After an extended absence given the critical failure of 2002’s Die Another Day and the impact of the September 11, 2001 attacks on America, EON Productions returned to the series with a softly-rebooted James Bond, played with gritty determination by blonde actor Daniel Craig. Throwing out the campiness and silliness of the Moore and Brosnan Bonds, Craig’s Bond is more in the school of Dalton, but with even more of a thuggish edge. The series is rebooted with this entry, Bond only just having received his 00 spy status at the film’s start; this cements Craig’s Bond as not yet fully-formed, a thuggish brute who has to earn the status and sophistication his predecessors enjoyed. In a soft reversal of the misogynistic male gaze of previous Bonds, glamour shots also focus on Craig’s physique, including a ‘stepping out of the water’ shot that distinctly echoes Honey Ryder’s first sensual appearance in Dr. No.
Foremost among the changes to this reboot is the style of its action; as opposed to the stylized, dashing gunplay and car chases, much of Casino Royale’s action is up close and personal, bloody, and claustrophobically filmed in handheld. This is patently a reaction to the success of the Jason Bourne film series, which innovated this handheld style of action filmmaking, and by which Craig’s tenure is inspired. This style of fighting, along with the darker themes and uncompromising brutality and humorlessness of Craig’s Bond, results in a superspy much more fitting for a cynical post-9/11 era.
Looking at these selected entries in the Bond film series, the trajectory of both historical and cultural tastes and concerns for the Western film-loving audience were made plain. From Russia With Love appealed to the jet set’s desire to go out and see new sights by having the suave, three-piece-suited Sean Connery bed Russian ladies, travel to Turkey and take on the Soviets, while toying with Cold War fears of double agents and espionage. Moonraker attempted to quickly cash in on the popularity of sci-fi pictures such as Star Wars, while continuing Roger Moore’s campy, sly James Bond that took itself less seriously than his other incarnations. Licence to Kill took almost exactly the opposite tack, following along the hard-R grittiness of the American action –movie renaissance (and the concerns of the War on Drugs) by putting the grim Dalton in an unsanctioned tale of personal revenge. Tomorrow Never Dies saw Bond leap into the 21st century, with advanced technology, a media mogul villain, and a winking tone that attempted to match the bright fun of the parodic Austin Powers series. Casino Royale rebooted James Bond for the cynical post-9/11 age, making James Bond a petty, hard-nosed thug with personal demons and up-close brutal fighting reminiscent of the popular Bourne movies. As the Bond films move toward their 24th incarnation, the series continues to climb in popularity, in no small part due to its ability to capture the pervading concerns of that moment in history and culture and place it cathartically on the screen.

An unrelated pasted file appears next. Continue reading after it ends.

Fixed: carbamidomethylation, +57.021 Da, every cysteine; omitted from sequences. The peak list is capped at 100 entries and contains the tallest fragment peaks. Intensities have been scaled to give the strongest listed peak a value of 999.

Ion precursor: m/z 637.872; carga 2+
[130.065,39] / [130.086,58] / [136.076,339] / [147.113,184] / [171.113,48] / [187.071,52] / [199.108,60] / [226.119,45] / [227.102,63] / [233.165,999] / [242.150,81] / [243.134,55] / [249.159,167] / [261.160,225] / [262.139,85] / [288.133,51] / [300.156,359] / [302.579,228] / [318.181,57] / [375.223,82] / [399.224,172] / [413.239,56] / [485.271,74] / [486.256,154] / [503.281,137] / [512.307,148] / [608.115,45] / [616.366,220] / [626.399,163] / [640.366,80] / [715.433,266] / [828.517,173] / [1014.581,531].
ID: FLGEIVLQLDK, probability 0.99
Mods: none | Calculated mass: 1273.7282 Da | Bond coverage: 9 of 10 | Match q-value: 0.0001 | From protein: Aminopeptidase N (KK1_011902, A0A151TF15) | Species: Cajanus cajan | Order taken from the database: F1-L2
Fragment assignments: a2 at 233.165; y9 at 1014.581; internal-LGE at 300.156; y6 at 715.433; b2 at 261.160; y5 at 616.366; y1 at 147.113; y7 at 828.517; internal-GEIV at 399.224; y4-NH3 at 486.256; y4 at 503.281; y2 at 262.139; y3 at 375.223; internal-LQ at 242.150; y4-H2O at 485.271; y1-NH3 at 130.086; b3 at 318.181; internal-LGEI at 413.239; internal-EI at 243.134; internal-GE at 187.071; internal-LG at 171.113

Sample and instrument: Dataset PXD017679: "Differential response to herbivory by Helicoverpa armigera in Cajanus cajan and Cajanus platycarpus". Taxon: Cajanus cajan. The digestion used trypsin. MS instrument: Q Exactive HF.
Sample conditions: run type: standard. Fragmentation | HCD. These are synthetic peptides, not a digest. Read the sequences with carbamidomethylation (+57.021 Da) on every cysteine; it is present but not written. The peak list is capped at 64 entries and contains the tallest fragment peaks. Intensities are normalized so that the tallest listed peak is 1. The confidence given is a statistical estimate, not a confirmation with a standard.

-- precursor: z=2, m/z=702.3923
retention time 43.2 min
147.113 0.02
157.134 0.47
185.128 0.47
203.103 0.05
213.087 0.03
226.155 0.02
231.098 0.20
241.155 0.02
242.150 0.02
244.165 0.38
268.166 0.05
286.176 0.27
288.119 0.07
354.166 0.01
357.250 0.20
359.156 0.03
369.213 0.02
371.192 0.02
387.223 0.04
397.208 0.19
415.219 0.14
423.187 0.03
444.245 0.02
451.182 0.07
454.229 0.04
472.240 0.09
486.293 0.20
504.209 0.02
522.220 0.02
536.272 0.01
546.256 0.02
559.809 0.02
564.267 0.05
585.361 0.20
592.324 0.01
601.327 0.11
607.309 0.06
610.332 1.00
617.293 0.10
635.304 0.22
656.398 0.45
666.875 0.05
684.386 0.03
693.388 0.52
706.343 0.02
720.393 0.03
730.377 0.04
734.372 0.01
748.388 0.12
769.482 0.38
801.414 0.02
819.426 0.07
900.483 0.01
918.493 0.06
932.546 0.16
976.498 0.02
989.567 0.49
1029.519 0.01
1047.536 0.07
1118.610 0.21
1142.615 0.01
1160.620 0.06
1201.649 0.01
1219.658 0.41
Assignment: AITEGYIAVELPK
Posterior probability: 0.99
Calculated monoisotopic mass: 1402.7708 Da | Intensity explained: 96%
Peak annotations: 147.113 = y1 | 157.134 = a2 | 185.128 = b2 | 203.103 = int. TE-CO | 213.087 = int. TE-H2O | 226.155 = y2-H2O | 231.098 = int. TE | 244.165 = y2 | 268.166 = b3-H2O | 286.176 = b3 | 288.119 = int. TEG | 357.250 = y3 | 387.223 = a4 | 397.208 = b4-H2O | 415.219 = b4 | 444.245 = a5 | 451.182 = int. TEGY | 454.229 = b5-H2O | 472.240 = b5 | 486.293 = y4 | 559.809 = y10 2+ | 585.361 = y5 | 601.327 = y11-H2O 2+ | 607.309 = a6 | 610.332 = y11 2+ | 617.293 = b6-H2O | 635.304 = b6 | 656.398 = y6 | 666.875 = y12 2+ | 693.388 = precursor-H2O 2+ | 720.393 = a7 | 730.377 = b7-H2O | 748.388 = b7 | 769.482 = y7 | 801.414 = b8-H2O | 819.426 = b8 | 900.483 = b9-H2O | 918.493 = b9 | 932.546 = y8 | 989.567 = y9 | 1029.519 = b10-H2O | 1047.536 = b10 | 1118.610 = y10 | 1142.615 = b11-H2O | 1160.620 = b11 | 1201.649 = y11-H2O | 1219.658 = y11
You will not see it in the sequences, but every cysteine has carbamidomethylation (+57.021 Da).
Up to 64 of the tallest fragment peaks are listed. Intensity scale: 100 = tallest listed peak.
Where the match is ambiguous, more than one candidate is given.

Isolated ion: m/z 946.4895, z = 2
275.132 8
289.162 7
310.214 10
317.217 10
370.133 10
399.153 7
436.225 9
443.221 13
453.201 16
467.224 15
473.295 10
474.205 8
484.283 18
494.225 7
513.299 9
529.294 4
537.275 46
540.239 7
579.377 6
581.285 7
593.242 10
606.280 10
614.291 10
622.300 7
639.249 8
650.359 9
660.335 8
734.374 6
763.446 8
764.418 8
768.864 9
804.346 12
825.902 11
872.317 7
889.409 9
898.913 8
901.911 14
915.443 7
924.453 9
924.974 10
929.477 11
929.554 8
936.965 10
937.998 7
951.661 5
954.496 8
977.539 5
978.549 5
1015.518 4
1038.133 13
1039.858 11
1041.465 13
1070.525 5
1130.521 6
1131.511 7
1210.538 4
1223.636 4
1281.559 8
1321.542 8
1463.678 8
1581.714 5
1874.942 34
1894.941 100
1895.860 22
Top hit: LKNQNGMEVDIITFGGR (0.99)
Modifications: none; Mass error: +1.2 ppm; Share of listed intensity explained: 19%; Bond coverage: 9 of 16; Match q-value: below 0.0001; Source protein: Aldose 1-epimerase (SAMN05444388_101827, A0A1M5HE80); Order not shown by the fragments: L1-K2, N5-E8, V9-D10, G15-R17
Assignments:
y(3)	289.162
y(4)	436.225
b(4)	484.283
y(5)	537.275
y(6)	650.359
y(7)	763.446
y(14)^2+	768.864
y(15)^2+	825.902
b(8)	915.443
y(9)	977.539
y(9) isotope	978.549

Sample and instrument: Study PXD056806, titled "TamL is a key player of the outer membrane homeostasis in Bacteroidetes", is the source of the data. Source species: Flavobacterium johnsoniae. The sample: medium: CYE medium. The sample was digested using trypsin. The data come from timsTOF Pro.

Works Cited

Chapman, James. (2000). Licence to Thrill: A Cultural History of the James Bond Films.
Columbia University Press.
Cork, John; Stutz, Collin (2007). James Bond Encyclopedia. London: Dorling Kindersley. 
Jütting, Kerstin (2007). "Grow Up, 007!" - James Bond Over the Decades: Formula Vs.
Innovation. GRIN Verlag.
Lindner, Christoph (2009). The James Bond Phenomenon: a Critical Reader. Manchester
Spicer, Andrew (3 October 2003). Typical Men: The Representation of Masculinity in Popular
British Cinema. London: I.B. Tauris.
Figure 1. From Russia With Love, with its secretive Russian villain, gritty train fistfights, and stylish romance along the Thames.
Figure 2. Moonraker, with its space-race plot, the return of silly fan-favorite henchmen like Jaws, and a laser-soaked Star Wars-y climax.
Figure 3. Licence to Kill, with its dark Colombian drug lord villain and darker, grittier Bond.
Figure 4. Tomorrow Never Dies' quirky car chases, kick-ass Asian film-star sidekick, and "evil media mogel" villain.
Figure 5. Casino Royale's brutal fistfights, rebooted storyline and emphasis on the 'beefcake' Bond.